Culture, Science & Faith

Baltimore Mishandled Seeds of Unrest

Now, the state called in the National Guard, imposed a curfew to deal with looting schoolchildren, gangland threats against police

Lewis Morris · Apr. 28, 2015

The city of Baltimore is reeling after a savage night of rioting downtown that led to the burning of stores, looting and violent confrontations with police officers. The violence erupted in the hours leading up to and following Monday’s funeral of Freddie Gray, who died several days after suffering a spinal cord injury while in police custody. Facts are still hazy about Gray’s arrest and injury and just how an initially peaceful demonstration devolved so quickly into full-scale rioting.

Republican Gov. Larry Hogan declared a state of emergency late yesterday and called out the National Guard to assist overwhelmed city law enforcement. “The National Guard represents the last resort in restoring order,” Hogan told reporters. “I have not made this decision lightly.”

Up to 5,000 soldiers could eventually be deployed. There are already at least 100 Maryland State Police officers already in the city, as well as municipal police from surrounding towns and counties. Close to two-dozen Baltimore police officers have sustained injuries in close-quarter confrontations with rioters who assaulted them with rocks, bottles and other objects.

Schools are closed today in Baltimore, and last night’s Orioles game was postponed, with baseball commissioner Rob Manfred suggesting the matchup between the Orioles and Chicago White Sox could be played elsewhere.

Baltimore Mayor Stephanie Rawlings-Blake ordered a week-long 10 p.m. to 5 a.m. curfew, calling out the rioters as “thugs who only want to incite violence and destroy our city.”

This is a much more decisive Rawlings-Blake than just two days ago, when she said during a press conference in the early hours of unrest over the weekend that “we also gave those who wished to destroy space to do that as well. And we worked very hard to keep that balance and to put ourselves in the best position to de-escalate.”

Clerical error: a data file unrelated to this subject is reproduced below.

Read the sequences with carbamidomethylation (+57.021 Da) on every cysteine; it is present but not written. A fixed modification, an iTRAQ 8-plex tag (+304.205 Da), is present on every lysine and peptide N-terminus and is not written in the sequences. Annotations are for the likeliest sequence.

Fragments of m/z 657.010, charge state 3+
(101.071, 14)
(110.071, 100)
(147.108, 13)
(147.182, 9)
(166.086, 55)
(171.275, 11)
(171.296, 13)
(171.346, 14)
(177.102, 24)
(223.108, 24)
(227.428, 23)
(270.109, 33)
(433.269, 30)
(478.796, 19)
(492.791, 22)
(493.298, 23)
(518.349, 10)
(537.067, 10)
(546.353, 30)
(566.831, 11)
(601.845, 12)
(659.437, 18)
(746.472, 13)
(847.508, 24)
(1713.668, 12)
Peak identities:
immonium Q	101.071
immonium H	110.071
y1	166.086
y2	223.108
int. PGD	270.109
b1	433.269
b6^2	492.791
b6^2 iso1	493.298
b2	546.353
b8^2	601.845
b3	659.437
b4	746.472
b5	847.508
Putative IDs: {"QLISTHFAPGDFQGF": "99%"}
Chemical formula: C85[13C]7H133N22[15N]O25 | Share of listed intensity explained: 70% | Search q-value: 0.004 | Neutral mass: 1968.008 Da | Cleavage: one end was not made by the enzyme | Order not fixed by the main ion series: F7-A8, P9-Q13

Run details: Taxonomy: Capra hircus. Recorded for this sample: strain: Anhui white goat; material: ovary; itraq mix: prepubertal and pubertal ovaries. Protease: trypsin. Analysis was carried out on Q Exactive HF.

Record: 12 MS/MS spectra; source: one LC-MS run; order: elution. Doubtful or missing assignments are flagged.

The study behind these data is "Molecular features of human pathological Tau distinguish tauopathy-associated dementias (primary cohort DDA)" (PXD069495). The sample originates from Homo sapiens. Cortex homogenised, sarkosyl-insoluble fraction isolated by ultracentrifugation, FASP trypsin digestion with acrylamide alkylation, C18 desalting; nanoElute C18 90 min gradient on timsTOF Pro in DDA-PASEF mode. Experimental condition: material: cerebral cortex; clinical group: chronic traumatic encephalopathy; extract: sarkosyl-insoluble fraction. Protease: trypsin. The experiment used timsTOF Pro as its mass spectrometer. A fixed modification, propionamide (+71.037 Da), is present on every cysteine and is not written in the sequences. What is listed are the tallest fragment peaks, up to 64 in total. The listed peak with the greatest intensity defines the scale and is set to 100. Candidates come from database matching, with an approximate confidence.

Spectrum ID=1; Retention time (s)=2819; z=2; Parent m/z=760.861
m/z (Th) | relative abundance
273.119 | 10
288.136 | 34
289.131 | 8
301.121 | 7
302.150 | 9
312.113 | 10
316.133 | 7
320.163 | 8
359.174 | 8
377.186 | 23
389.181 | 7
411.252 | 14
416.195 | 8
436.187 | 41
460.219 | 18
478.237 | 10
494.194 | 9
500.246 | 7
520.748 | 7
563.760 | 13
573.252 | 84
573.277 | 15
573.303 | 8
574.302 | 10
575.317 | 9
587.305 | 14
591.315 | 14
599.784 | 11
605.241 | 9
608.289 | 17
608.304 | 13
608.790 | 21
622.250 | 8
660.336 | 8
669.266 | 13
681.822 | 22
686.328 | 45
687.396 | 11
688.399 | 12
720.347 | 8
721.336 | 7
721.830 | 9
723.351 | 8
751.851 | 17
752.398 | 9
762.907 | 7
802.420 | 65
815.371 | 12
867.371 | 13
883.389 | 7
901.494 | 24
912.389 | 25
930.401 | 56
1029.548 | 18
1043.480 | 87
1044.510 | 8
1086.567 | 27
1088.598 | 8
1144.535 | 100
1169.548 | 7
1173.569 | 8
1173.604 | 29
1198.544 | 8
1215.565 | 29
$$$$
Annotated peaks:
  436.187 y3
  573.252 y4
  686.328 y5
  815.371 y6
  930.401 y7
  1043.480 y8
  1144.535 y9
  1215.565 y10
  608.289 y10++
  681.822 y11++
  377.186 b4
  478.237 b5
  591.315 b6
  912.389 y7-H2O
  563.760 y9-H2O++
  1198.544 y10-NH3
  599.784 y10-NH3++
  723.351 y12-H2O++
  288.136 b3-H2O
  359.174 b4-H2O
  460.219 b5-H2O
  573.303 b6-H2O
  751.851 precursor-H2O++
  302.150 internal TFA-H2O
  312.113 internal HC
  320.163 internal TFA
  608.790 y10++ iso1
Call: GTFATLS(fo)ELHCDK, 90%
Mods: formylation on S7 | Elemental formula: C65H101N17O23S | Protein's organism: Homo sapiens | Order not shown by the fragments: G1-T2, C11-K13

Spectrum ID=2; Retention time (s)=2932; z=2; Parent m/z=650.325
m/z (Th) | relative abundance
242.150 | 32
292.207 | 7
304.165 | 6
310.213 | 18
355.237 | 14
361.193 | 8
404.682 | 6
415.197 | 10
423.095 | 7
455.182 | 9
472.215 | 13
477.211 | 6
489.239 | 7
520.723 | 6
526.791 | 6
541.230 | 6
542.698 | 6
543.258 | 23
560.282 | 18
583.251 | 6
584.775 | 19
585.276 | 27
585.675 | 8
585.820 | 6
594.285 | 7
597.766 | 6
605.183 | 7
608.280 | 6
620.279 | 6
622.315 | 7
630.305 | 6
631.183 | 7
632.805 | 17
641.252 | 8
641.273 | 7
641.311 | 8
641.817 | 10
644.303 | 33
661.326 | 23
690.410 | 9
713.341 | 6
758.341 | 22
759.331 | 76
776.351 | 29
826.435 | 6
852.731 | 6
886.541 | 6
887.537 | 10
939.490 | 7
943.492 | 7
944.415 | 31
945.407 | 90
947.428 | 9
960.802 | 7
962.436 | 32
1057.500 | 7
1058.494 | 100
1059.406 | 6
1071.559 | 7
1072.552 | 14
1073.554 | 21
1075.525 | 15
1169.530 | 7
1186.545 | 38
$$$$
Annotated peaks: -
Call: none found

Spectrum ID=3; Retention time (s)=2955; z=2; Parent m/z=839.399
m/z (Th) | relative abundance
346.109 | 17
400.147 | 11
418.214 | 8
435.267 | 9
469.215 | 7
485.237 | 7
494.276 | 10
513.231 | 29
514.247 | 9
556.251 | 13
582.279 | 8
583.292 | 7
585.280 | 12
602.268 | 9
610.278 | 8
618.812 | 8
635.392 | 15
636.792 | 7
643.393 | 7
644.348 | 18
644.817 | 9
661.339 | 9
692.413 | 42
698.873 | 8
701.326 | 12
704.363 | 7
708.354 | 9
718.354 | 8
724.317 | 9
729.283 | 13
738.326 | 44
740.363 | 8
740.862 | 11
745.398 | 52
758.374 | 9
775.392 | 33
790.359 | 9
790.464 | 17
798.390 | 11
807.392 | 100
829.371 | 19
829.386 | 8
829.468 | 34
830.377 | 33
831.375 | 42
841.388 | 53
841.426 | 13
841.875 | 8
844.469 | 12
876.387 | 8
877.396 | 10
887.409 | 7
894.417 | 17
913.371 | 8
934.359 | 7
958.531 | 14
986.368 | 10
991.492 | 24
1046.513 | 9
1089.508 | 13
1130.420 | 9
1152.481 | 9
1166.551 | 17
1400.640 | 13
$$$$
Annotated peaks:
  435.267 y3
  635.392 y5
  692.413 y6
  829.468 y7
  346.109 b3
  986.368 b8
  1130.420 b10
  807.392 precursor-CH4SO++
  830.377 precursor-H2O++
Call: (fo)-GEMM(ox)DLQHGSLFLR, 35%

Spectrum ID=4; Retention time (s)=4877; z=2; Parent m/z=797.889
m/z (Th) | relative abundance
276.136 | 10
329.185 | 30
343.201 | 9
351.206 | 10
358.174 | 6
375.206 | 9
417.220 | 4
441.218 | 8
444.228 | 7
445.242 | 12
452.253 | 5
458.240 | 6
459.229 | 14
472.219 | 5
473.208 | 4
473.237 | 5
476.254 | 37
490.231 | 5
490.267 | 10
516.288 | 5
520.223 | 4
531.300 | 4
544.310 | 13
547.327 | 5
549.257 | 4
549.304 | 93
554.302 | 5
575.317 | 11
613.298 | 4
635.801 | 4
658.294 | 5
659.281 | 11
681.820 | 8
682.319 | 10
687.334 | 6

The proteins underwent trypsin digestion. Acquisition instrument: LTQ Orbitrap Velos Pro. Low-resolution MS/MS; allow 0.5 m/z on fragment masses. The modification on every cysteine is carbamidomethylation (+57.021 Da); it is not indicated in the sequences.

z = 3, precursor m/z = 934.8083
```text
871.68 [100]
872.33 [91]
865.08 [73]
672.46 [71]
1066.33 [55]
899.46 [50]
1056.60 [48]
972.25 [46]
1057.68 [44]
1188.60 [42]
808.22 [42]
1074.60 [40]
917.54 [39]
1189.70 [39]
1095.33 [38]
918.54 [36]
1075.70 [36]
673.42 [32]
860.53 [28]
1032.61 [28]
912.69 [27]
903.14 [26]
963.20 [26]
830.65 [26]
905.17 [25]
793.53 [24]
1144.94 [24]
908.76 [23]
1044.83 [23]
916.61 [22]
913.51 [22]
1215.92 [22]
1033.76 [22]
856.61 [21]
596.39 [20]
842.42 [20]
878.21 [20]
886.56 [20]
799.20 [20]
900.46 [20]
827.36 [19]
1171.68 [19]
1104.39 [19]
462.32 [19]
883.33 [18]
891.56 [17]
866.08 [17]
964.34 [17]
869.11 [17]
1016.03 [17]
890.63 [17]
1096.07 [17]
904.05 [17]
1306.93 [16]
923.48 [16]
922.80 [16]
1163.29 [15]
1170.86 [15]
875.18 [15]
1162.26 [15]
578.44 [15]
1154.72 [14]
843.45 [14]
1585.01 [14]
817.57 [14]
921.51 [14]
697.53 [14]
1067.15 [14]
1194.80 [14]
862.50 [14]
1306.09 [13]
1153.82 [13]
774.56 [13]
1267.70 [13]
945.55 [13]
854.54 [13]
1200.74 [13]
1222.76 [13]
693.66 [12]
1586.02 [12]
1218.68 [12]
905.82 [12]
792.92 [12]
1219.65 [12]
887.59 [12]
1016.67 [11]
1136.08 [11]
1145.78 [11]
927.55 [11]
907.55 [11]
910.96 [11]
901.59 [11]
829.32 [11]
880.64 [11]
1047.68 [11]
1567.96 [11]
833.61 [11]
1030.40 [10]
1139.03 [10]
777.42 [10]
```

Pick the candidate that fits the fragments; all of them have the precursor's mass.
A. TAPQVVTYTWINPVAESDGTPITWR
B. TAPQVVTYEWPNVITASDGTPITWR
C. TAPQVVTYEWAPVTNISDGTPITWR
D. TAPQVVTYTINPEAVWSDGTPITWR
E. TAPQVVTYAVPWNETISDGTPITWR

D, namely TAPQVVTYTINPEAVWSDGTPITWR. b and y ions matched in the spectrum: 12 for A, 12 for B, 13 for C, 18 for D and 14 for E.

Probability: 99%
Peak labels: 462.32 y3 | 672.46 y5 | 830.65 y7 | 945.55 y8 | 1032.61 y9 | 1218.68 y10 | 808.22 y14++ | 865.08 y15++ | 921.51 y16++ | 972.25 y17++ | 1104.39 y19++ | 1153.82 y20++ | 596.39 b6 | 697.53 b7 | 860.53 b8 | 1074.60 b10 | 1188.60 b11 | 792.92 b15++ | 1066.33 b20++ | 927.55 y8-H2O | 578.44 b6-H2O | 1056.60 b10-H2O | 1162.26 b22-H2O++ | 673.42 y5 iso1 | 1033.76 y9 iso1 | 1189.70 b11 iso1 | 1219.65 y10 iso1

Rawlings-Blake’s words were quickly clarified by her office in a follow-up statement that said, in part, “There was an effort to give the peaceful demonstrators room to conduct their peaceful protests on Saturday. Unfortunately … that also meant that those seeking to incite violence also had the space to operate.”

In some cases, it is prudent for law enforcement to back off to prevent further confrontation, and it seems the Baltimore Police Department did so at least a few times yesterday. But to come right out and say it, telling rioters and looters what the police will do? That’s absurd!

Whatever Rawlings-Blake meant to say, the opportunity to de-escalate the situation has clearly passed. The scope of the rioting and looting quickly overwhelmed the police, and it is not clear at this point just what their strategy was in the early hours of the mayhem. Sporadic acts of violence over the weekend spread into full-scale chaos Monday afternoon after a number of youths, fresh out of school, joined those already engaged in unlawful activity.

According to a notice by the Baltimore Police Department, there is a credible threat that the Black Guerilla Family, Bloods, Crips and other gangs entered into an agreement to attack police and coordinate looting. Furthermore, some of Baltimore’s outlaw elements may want to take the violence outside the city, targeting white police officers. The West Virginia Intelligence Fusion Center released a memo warning police officers that they might be the target of gang violence. Remember: The man who killed New York City Police Officers Wenjian Liu and Rafael Ramos earlier this year was associated with the Black Guerilla Family gang in Baltimore.